Sculpture was a private medium for Degas though no secret; anyone who visited his studio saw them. They were made in wax and/or clay formed over metal armatures, and Degas continually fiddled with them. He wasn't interested in their having a finished look. They were a way for him to understand how a body arranges itself.
The most famous and most finished is Little Dancer Aged Fourteen. It is the only sculpture he publicly exhibited (and only once, in 1881), which is probably the reason it looks complete.
We adore this adolescent girl who was officially a nobody yet seems to hold herself with dignified disdain for such judgments; head high, her pose awkwardly endearing. She isn't pretty, yet everything about her portrayal is spot-on.
An important point the museum makes clear in this show is that the Dancer you see isn't the one Degas created. Nor are the other sculptures. It and all the originals now reside in the National Gallery of Art. The bronzes were made from Degas' wax and clay sculptures after he died.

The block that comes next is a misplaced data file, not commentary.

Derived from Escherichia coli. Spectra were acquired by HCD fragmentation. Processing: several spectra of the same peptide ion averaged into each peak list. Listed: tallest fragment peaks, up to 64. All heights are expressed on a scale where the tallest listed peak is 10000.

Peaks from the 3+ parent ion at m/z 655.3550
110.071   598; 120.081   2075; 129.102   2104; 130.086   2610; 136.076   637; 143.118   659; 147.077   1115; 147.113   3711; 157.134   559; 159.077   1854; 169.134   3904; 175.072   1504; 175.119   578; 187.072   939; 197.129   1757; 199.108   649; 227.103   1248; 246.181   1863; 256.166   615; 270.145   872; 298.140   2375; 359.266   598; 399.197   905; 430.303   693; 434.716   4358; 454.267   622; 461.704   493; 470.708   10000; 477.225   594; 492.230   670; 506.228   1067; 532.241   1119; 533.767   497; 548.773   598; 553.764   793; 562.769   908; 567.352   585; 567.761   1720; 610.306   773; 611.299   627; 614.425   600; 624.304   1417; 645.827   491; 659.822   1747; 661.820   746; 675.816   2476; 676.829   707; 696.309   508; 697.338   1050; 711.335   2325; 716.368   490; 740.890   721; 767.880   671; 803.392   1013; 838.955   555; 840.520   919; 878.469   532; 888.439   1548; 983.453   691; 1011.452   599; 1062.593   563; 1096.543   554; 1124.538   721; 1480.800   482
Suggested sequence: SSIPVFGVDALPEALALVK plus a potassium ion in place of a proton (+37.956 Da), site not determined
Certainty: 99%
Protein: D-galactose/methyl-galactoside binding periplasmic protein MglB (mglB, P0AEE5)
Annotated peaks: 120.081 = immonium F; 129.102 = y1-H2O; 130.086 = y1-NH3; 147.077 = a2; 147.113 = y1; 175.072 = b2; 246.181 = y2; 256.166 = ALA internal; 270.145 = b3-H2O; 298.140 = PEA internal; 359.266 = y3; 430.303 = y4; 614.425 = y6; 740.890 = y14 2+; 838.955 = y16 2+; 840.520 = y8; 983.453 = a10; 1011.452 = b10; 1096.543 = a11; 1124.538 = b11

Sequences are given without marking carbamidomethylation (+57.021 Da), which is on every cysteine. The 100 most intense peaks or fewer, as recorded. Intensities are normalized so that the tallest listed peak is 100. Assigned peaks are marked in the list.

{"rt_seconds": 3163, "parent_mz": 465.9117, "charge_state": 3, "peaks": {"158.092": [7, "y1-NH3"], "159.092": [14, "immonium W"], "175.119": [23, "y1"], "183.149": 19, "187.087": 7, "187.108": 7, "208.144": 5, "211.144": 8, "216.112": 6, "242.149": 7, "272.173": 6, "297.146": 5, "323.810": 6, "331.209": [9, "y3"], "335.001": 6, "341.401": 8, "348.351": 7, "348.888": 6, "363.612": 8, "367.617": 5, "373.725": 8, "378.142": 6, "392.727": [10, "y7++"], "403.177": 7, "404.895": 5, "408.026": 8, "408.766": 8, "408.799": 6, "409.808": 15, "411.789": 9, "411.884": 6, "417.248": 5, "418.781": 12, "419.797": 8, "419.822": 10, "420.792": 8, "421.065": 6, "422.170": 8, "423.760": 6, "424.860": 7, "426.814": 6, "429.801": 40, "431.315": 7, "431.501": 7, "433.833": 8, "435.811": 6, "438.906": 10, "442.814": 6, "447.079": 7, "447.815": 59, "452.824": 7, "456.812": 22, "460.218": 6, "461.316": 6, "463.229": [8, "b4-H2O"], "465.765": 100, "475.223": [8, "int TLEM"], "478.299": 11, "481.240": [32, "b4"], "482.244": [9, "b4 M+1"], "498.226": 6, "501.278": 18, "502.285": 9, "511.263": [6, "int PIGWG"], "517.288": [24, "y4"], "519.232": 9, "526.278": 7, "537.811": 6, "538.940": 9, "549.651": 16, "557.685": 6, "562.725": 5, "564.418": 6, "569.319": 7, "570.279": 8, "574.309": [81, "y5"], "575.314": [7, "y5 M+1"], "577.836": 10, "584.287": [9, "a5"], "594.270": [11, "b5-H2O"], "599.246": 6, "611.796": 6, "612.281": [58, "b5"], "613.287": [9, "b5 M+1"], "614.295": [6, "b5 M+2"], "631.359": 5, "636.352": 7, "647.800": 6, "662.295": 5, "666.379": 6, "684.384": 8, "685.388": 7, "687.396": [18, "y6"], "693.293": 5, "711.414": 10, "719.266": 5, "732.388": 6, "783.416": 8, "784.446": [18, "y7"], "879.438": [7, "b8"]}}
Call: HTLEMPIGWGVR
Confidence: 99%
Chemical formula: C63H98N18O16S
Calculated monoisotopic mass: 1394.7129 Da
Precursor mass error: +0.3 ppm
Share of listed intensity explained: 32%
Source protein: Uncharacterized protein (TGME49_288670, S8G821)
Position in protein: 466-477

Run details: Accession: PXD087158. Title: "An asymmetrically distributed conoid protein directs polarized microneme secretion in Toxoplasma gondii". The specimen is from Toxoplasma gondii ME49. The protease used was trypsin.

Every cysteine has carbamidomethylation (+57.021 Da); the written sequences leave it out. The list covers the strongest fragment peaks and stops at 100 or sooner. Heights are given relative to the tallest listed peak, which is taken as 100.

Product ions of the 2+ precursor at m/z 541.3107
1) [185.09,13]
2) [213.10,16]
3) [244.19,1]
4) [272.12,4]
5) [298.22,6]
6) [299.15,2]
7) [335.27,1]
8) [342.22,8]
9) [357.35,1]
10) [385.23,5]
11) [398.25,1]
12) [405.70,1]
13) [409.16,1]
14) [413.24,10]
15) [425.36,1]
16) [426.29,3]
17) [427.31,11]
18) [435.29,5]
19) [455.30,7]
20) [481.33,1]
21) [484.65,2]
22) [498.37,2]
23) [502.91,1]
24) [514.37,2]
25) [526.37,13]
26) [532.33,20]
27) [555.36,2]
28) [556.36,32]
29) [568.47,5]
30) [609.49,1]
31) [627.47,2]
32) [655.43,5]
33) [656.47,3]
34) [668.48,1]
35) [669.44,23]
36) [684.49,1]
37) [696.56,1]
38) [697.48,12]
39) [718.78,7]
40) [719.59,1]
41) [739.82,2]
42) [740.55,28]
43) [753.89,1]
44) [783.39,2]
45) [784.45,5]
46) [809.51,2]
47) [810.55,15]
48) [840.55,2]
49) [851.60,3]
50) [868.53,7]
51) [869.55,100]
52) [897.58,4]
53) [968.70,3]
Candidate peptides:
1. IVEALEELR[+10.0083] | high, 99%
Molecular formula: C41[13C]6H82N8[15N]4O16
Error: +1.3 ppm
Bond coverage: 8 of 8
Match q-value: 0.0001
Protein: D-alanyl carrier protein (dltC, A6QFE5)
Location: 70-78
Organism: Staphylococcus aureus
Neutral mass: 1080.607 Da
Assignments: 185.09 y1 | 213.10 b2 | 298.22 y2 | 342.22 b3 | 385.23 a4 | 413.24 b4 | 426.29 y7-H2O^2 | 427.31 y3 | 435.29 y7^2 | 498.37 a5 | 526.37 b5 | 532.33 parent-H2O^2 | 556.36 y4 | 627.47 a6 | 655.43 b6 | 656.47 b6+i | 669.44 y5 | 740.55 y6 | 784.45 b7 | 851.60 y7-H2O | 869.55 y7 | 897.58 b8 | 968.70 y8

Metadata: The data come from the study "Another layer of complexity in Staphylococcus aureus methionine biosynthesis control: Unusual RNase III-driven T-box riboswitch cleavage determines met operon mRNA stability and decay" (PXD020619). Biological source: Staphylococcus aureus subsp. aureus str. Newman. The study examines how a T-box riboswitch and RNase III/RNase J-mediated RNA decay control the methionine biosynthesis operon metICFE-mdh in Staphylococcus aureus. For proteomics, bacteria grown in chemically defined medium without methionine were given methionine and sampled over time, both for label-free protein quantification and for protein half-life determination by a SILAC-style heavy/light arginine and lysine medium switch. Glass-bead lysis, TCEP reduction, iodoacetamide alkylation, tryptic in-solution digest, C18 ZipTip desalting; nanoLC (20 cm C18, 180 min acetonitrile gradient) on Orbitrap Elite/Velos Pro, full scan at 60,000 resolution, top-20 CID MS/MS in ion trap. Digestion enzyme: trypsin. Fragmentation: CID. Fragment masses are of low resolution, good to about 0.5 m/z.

The decision to do so by his friends and heirs has created controversy. Critics believe, with some justification, that Degas never intended to have these studies transferred to the solidity and permanence of bronze since he never had any cast in metal during his life and had talked of his aversion to it. But he did have several cast in plaster, a step in the bronzing process, which were displayed in his home.
The ones on view are part of a larger group authorized by the heirs and made in a documented, numbered edition of 22 sets with 73 sculptures in each set. They were made using the lost wax method, which usually means that the wax molds are destroyed in the process. Degas' originals, however, were saved because the foundry owner and caster made new wax molds so Degas' wouldn't have to be sacrificed. They remained at the foundry until about 1955, when their existence came to light and they were purchased by Paul Mellon, a wealthy philanthropist whose family founded the National Gallery and gave it the originals after Mellon's death.
Something we have to understand: Practices and standards differ in different times. Casting sculptures after an artist's death was not unusual in the 19th and early 20th centuries. Auguste Rodin, for example, authorized the French government to do so on his behalf. During his lifetime, he took little interest in the casting process and certainly didn't supervise it.